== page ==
The new requirement specifically impacts borrowers getting uninsured mortgages, which you can think of as borrowers with 20% down or more. Now, they will have to qualify for their financing based off a new stress test being their interest rate + 2%. So if they chose, say, a 5 year fixed mortgage with a rate of 3%, they would have to qualify based off a rate of 5%.
The irony of all this is that shorter terms generally mean lower rates, which therefore means that borrowers will qualify for larger mortgages taking shorter terms & shorter terms result in a borrower being more vulnerable to interest rate increases which doesn’t exactly benefit clients.
If you’ve bought a presale prior to these new rules being implemented & are curious how this will impact you, as long as you have a purchase contract dated prior to Jan 1, 2018, you’ll be grandfathered under the previous rules.
Additionally, you have a mortgage coming up for renewal & are not able to qualify to switch under the new rules, all is not lost. There are ways we can still qualify you off the previous rules.
If you’re looking to buy a place but can’t qualify for the price point you need under the new rules, give me a call. There are a still a few ways we can still get you into a purchase qualifying of your contract rate.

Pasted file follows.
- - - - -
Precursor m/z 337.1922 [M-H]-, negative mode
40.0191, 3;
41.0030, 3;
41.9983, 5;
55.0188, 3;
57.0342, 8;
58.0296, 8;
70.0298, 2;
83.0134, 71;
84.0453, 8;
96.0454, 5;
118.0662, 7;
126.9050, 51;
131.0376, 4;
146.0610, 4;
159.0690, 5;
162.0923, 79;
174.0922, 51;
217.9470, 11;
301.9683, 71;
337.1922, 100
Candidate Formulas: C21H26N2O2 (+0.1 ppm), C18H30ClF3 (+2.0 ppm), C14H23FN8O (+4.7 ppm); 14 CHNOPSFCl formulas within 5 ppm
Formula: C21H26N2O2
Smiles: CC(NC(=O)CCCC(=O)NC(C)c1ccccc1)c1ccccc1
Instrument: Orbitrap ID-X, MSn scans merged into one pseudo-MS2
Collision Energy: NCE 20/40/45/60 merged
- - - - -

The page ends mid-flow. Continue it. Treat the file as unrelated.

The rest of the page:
A pre-approval may not be what you think. We in the industry should really change the name from “pre-approval” to “rate hold,” as that’s largely what this is.
A pre-approval is not a guarantee that you will get approval, nor should having one be reason to write a subject-free offer. In the best case, a pre-approval means a lender has reviewed your application, told you what mortgage amount you can qualify for & held a rate for you while you look for your home. What the lender doesn’t know at that time, though, is what property you are buying or if the information in your application is accurate, which are key aspects of getting a mortgage approved.